Strategies to raise crop yields, often combined with extra grazing to deliver big gains in farm profitability was highlighted in Dr John Kirkegaard’s Farrer Memorial Oration delivered in November last year. Dr Kirkegaard was the 2017 winner of the prestigious Farrer Memorial Medal and is a senior well-respected CSIRO scientist.
John Kirkegaard and his colleague’s research, often conducted in partnership with farmer groups and other researchers has a strong emphasis on combining aspects of earlier sowing including appropriate variety selection (in cereals and canola) with improved crop management both pre-crop (fallow management) and in-crop (nitrogen management and disease control).
Water use efficiency (productivity per mm of rainfall) is a clear focus of Dr Kirkegaard and his research teams with strong appreciation for the interaction between the many aspects of agronomy and variety selection.
Ongoing research suggests earlier sowing of appropriate slower maturing or/and winter habit varieties of both cereals and canola develop deeper roots due to a longer vegetative phase. Deeper roots better utilise soil water and nutrients, with the end result higher yield potential, often combined with valuable grazing opportunities.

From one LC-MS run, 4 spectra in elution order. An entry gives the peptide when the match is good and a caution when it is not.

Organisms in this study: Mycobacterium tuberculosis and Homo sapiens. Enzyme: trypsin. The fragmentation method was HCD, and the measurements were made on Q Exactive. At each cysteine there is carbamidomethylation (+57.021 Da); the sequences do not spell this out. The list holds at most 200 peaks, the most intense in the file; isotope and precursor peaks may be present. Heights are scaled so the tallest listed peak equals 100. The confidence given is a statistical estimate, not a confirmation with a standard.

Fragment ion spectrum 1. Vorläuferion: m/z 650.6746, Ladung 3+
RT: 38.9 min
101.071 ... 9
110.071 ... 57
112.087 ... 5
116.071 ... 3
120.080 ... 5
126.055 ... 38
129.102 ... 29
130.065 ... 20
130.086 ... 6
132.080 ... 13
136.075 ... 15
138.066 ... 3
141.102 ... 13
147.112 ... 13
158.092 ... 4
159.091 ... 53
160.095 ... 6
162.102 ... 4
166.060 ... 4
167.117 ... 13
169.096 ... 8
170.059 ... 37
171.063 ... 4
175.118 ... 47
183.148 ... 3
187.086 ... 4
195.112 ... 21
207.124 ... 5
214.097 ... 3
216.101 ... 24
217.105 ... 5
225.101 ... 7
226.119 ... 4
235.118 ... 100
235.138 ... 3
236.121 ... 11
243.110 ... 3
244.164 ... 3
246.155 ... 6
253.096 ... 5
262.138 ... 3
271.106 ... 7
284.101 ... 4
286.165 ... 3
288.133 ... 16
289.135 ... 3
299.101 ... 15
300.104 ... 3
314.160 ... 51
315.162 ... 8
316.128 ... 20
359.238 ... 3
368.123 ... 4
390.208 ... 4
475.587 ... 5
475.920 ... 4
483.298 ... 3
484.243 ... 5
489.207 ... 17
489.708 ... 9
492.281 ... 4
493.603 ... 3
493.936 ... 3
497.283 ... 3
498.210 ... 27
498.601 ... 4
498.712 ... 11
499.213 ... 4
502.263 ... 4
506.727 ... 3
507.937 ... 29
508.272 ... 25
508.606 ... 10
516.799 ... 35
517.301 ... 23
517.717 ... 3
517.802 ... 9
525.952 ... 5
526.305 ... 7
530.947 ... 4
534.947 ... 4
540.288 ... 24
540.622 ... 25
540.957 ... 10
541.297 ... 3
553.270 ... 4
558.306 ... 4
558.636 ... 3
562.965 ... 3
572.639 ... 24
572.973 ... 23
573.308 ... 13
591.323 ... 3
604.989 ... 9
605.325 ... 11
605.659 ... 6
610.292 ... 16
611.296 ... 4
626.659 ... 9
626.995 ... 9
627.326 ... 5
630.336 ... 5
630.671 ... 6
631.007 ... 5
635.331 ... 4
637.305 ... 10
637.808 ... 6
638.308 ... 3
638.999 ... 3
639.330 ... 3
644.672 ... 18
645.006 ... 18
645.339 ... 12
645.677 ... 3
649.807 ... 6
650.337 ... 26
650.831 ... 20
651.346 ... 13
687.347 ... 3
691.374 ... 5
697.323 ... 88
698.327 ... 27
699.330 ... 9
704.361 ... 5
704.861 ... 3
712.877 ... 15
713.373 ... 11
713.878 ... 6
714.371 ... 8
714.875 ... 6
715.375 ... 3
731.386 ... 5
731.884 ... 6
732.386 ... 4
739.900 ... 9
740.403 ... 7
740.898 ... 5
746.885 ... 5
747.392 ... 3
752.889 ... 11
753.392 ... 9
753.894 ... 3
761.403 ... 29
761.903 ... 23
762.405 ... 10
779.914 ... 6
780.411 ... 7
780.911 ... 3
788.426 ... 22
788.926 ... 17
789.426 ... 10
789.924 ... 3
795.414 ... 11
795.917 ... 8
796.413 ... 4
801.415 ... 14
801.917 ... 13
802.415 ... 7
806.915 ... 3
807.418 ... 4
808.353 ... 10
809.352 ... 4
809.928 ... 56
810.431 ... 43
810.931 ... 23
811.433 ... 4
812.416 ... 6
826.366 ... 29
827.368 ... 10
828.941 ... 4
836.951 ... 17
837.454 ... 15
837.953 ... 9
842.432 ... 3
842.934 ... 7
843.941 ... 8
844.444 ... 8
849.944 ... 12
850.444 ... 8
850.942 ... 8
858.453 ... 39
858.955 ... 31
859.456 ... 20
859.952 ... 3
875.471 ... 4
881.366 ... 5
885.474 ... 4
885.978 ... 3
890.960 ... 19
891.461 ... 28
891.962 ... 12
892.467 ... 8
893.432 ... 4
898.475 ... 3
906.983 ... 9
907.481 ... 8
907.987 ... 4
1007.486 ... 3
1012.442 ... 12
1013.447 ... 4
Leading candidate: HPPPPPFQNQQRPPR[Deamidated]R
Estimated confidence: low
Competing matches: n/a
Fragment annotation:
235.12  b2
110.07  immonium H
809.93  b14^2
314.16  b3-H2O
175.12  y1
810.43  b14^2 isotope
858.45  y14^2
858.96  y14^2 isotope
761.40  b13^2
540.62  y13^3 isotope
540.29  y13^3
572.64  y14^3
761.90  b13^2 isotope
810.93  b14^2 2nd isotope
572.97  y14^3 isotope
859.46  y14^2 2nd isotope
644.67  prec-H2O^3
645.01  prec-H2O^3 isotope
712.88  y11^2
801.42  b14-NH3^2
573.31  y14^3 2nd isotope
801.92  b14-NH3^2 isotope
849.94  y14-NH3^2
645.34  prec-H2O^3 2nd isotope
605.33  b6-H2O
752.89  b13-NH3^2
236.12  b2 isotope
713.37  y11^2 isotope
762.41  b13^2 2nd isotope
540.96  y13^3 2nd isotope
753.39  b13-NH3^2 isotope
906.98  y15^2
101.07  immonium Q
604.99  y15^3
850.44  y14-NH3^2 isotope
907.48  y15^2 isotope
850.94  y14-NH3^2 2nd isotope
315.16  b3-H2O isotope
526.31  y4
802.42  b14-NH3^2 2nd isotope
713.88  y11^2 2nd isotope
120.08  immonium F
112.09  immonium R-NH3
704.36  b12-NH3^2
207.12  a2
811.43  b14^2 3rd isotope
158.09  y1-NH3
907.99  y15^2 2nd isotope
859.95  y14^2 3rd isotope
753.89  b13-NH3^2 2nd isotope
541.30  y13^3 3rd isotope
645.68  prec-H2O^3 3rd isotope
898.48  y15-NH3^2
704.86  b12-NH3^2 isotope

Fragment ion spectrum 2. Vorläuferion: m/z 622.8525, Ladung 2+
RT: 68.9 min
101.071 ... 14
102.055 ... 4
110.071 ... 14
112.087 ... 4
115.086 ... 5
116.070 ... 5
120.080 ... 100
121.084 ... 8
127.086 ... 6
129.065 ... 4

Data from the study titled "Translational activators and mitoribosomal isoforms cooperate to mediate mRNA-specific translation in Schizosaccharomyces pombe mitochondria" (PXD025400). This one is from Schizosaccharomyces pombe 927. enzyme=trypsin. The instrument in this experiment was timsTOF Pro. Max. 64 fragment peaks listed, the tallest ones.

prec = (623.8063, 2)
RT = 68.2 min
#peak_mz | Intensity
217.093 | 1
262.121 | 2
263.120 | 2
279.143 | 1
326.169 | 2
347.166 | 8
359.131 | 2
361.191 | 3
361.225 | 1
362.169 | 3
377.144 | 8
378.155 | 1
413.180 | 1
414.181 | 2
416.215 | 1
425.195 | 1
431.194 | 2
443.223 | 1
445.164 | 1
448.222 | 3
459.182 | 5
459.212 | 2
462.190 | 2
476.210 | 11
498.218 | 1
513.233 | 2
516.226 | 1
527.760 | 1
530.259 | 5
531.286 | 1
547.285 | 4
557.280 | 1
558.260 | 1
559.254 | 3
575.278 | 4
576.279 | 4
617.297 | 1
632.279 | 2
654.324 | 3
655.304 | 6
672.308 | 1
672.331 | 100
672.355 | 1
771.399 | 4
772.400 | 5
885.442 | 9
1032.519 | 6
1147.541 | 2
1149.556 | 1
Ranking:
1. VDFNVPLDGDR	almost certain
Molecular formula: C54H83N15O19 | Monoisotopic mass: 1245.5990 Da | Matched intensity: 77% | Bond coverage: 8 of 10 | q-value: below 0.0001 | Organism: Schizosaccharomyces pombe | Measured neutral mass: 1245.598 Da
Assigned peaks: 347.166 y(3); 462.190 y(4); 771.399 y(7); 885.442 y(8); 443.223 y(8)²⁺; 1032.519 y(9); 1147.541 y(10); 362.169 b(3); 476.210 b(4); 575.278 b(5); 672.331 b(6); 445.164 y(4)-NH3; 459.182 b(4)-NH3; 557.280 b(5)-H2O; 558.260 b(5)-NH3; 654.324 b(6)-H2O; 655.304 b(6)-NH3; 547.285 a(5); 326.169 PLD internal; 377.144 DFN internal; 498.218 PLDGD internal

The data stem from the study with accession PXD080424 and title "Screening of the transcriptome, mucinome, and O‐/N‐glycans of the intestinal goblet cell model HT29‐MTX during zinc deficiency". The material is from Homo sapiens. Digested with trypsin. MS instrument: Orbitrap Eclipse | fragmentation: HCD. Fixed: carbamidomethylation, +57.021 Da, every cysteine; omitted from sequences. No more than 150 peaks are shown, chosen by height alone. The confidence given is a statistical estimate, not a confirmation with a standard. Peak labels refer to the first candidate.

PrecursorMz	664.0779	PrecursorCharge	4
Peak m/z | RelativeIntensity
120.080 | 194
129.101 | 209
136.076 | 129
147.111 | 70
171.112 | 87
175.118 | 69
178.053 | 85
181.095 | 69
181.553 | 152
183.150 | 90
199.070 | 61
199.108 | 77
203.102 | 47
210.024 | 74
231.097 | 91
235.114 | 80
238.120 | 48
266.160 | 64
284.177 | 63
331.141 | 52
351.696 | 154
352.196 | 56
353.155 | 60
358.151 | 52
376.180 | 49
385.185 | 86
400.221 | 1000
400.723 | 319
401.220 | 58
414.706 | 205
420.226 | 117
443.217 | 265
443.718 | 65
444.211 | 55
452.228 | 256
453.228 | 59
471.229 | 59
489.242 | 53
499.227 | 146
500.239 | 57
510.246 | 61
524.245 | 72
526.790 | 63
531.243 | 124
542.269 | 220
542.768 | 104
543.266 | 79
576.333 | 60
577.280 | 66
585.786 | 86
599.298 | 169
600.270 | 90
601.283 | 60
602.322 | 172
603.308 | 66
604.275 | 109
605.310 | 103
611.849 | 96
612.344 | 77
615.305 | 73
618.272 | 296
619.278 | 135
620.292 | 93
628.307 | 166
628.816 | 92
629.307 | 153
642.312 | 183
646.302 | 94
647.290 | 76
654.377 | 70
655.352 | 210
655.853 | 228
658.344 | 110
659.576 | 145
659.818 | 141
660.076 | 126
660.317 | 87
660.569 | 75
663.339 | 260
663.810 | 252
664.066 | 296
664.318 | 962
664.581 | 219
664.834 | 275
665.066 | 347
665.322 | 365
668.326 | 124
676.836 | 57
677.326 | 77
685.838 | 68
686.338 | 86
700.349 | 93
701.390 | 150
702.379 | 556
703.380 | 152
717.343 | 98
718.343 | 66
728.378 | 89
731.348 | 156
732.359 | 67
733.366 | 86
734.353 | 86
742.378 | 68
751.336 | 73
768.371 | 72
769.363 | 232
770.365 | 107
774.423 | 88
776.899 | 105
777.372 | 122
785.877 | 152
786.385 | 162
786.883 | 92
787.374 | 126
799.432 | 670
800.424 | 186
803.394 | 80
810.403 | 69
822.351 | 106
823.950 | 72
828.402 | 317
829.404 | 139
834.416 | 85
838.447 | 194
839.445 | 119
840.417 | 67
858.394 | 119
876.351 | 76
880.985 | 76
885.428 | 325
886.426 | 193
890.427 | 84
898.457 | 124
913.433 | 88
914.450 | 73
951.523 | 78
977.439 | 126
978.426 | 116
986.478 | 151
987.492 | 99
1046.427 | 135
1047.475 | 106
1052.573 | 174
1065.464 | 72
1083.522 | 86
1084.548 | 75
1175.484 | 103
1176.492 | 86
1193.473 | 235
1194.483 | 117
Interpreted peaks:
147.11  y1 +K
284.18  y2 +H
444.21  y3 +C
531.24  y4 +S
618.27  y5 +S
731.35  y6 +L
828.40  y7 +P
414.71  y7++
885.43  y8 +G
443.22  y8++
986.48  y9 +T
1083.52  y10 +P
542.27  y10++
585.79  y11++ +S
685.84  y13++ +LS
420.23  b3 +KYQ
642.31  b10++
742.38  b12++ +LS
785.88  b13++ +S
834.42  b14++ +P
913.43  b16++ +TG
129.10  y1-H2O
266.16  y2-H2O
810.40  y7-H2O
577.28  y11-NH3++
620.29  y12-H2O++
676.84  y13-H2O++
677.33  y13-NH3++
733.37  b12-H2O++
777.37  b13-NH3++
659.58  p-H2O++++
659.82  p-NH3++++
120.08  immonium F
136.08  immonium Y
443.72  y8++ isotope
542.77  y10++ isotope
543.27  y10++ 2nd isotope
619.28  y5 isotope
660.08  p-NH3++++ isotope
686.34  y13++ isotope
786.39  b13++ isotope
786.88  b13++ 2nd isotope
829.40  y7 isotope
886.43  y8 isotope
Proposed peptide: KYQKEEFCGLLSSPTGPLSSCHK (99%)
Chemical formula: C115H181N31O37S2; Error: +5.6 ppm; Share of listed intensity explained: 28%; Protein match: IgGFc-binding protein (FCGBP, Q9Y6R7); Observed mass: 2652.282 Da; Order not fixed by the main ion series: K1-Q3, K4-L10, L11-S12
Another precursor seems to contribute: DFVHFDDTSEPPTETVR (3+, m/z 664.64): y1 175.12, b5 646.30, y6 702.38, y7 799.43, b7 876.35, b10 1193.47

In lower rainfall areas, or on shallow soils, yield benefits from earlier sowing are less related to deeper roots as subsoil profiles often do not re-fill from season to season. However in medium/higher rainfall areas on deeper soil there appears to be great scope to use early sowing to capture and use water that is otherwise evaporated in summer and early autumn, or drains during winter.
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Capitalising on the potential for higher yield from early sowing Dr Kirkegaard stresses it requires appropriate agronomy.
For example in a long-term experiment at Harden, early sowing of an appropriate maturity wheat variety (April verses May) may result in wheat yield improving from 4.7 to 5.5 t/ha but when combined with 50 kg/ha extra nitrogen to satisfy the higher yield potential yield can increase to 6.0 t/ha.
Canola production in Australia has increased 10-fold since 1993 from 0.3 to 4.0 Mt and it is now Australia’s third most important food crop after wheat and barley. Like wheat, a lot of effort is being devoted to appropriate plant types to suit earlier sowing with the same findings as for cereals indicating significant yield gains are possible.
- Bob Freebairn is an agricultural consultant based at Coonabarabran. Email firstname.lastname@example.org or contact (0428) 752 149.